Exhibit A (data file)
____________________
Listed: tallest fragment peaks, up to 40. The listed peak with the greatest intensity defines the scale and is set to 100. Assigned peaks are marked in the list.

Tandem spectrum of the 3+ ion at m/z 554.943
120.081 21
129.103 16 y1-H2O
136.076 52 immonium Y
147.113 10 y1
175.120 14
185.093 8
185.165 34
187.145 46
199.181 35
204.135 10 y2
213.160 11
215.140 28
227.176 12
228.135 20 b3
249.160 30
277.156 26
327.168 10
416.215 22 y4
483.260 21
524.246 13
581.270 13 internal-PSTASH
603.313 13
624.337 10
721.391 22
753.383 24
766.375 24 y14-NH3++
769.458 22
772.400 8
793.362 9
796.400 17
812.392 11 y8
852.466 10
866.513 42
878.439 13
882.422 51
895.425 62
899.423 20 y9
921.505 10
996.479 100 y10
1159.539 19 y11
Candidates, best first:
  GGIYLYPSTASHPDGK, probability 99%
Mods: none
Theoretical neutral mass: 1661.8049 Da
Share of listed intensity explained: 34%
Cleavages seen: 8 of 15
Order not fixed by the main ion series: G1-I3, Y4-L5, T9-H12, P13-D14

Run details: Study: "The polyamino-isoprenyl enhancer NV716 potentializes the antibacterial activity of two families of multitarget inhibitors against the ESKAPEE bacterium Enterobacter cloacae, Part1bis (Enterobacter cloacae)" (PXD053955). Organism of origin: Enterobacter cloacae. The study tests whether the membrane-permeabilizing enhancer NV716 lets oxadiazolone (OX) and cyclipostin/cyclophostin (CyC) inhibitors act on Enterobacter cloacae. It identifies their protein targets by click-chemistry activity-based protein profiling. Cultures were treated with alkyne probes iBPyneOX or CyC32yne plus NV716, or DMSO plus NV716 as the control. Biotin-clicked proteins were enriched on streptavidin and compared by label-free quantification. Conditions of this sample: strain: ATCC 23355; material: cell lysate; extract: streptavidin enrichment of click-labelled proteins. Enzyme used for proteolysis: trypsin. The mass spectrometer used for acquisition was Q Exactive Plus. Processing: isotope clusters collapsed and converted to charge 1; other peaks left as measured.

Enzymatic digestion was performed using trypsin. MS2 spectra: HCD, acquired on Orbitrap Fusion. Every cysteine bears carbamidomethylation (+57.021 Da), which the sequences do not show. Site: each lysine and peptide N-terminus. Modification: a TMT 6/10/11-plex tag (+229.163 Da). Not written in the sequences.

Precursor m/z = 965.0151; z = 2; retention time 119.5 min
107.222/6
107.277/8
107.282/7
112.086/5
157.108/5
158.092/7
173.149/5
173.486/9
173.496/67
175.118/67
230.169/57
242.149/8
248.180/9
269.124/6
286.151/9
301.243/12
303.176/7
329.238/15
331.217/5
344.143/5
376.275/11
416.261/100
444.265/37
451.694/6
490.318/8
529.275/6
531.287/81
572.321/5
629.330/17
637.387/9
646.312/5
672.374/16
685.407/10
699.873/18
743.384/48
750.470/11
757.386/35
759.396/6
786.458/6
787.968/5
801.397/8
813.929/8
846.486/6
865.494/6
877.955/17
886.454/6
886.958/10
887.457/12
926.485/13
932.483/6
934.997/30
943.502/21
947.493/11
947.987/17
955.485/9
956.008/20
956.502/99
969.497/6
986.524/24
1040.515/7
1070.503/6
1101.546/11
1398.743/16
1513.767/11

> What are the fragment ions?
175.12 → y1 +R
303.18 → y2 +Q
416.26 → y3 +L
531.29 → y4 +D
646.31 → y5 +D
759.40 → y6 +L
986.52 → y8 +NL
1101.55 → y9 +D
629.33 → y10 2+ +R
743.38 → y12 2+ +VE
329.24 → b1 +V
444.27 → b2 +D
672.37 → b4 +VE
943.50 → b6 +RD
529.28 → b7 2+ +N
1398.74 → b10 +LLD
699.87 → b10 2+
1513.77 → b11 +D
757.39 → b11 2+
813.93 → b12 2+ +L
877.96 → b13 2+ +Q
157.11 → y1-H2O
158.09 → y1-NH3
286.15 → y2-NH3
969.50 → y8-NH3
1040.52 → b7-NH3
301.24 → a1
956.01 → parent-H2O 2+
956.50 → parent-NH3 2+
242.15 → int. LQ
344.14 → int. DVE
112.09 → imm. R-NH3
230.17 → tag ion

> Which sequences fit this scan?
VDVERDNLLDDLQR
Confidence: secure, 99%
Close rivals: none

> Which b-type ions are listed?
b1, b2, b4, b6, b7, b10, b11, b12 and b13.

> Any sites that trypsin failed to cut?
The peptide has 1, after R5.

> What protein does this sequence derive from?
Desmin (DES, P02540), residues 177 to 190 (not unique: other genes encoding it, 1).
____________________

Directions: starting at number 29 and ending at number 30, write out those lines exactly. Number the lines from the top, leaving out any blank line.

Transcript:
769.458 22
772.400 8